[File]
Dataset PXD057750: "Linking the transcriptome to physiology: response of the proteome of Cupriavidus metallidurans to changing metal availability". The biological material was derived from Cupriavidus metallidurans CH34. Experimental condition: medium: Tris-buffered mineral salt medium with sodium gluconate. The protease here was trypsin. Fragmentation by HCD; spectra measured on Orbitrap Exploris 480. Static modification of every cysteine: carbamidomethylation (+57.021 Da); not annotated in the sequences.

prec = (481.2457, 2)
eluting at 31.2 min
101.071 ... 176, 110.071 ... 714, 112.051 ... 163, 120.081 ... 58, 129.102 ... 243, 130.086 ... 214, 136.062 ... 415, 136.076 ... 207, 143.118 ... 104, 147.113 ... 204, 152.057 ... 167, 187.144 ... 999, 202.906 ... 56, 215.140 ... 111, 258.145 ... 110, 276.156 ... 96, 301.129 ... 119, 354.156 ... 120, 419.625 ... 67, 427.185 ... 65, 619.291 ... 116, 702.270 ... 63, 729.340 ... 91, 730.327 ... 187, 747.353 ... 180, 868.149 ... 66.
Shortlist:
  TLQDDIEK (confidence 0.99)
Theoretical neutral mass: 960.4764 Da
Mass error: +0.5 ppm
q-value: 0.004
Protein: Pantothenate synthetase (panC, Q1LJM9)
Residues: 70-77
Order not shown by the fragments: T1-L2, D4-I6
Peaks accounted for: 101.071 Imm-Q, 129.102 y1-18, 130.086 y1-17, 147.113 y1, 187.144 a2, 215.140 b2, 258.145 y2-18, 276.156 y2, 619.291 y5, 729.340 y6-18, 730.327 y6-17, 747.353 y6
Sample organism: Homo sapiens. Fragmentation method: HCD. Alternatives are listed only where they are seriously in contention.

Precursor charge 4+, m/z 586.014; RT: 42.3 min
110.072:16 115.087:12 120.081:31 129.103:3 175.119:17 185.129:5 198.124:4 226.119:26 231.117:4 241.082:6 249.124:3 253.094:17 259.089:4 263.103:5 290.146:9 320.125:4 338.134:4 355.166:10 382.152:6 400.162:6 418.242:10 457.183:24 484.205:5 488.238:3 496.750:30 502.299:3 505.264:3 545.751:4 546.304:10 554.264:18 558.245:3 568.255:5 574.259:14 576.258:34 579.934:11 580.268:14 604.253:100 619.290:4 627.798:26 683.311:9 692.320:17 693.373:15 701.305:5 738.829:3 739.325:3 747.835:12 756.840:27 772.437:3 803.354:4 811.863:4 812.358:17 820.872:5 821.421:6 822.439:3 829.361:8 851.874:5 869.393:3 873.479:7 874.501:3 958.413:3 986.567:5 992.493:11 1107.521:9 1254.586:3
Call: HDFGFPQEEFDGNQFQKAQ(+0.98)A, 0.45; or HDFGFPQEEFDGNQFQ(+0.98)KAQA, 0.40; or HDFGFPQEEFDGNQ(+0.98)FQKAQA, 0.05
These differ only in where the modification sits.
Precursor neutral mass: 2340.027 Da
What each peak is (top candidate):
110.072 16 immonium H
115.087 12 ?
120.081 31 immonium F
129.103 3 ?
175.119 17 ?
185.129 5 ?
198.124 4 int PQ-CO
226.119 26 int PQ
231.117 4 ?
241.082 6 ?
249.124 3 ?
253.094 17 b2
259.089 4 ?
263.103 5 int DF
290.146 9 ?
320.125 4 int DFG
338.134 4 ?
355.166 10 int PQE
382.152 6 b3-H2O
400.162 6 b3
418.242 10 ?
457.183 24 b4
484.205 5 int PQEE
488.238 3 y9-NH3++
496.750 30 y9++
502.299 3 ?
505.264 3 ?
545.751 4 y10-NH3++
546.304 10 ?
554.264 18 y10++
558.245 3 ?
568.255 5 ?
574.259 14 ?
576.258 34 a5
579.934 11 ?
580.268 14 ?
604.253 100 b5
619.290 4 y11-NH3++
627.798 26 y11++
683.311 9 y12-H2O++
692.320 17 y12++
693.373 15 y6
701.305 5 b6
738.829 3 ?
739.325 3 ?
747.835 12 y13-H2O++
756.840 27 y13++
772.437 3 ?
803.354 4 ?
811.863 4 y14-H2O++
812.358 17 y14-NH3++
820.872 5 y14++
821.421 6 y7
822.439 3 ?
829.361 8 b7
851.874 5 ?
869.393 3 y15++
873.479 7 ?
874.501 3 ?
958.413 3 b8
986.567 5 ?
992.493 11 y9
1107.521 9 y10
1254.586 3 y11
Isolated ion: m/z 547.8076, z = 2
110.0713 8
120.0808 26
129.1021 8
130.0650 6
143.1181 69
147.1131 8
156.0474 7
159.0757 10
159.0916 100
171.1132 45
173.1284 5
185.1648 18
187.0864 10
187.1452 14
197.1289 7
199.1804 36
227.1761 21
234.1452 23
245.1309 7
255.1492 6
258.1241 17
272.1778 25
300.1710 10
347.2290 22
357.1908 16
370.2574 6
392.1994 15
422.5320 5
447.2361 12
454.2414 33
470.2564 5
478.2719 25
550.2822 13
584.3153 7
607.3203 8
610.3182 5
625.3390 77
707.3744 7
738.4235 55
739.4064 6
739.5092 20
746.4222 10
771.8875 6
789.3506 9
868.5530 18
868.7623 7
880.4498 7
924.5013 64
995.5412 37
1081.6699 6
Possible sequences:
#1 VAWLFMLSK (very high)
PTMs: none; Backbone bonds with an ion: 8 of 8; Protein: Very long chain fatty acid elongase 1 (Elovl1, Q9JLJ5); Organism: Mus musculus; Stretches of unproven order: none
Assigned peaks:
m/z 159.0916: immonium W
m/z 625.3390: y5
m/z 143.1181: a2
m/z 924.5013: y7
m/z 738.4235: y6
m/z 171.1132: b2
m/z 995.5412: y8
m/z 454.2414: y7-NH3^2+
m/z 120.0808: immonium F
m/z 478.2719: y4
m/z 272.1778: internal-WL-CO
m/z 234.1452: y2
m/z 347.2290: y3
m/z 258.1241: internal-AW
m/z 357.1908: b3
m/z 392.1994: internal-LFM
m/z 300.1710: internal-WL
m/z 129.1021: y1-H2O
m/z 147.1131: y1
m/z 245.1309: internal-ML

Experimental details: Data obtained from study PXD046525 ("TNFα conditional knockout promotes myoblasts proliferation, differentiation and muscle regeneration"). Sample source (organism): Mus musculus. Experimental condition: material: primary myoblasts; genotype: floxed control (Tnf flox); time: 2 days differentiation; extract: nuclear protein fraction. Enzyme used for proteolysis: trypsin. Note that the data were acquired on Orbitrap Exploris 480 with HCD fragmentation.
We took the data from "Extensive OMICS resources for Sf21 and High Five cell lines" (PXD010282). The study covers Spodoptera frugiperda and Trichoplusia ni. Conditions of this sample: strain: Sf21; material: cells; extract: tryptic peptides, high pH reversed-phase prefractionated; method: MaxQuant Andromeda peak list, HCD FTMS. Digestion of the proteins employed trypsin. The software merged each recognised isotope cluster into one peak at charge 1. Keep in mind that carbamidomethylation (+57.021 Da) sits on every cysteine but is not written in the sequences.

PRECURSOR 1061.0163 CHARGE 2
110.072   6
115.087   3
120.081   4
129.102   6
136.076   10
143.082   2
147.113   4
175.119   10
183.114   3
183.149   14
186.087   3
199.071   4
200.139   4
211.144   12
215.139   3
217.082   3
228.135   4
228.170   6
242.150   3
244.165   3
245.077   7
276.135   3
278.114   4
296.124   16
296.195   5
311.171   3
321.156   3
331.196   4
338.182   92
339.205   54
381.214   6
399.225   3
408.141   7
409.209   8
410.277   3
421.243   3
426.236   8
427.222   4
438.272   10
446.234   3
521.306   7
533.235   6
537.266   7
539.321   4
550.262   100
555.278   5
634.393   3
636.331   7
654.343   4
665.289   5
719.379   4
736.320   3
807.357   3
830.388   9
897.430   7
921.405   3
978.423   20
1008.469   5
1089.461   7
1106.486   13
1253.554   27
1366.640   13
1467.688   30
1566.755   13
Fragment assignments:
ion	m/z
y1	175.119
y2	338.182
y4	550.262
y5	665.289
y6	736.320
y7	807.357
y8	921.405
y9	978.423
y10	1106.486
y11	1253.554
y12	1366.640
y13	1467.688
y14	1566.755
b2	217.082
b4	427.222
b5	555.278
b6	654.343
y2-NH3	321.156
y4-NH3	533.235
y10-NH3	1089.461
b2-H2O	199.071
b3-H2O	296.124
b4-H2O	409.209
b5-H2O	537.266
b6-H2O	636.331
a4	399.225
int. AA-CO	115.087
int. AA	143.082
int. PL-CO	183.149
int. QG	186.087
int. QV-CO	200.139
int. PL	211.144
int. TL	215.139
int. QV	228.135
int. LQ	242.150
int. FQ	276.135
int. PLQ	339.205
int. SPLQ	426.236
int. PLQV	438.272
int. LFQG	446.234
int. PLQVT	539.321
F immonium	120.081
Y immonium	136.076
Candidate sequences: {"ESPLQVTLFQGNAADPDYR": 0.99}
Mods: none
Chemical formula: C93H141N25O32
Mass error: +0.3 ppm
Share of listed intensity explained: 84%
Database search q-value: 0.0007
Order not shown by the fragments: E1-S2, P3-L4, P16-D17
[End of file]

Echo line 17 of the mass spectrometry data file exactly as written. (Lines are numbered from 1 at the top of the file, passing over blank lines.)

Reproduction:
Call: HDFGFPQEEFDGNQFQKAQ(+0.98)A, 0.45; or HDFGFPQEEFDGNQFQ(+0.98)KAQA, 0.40; or HDFGFPQEEFDGNQ(+0.98)FQKAQA, 0.05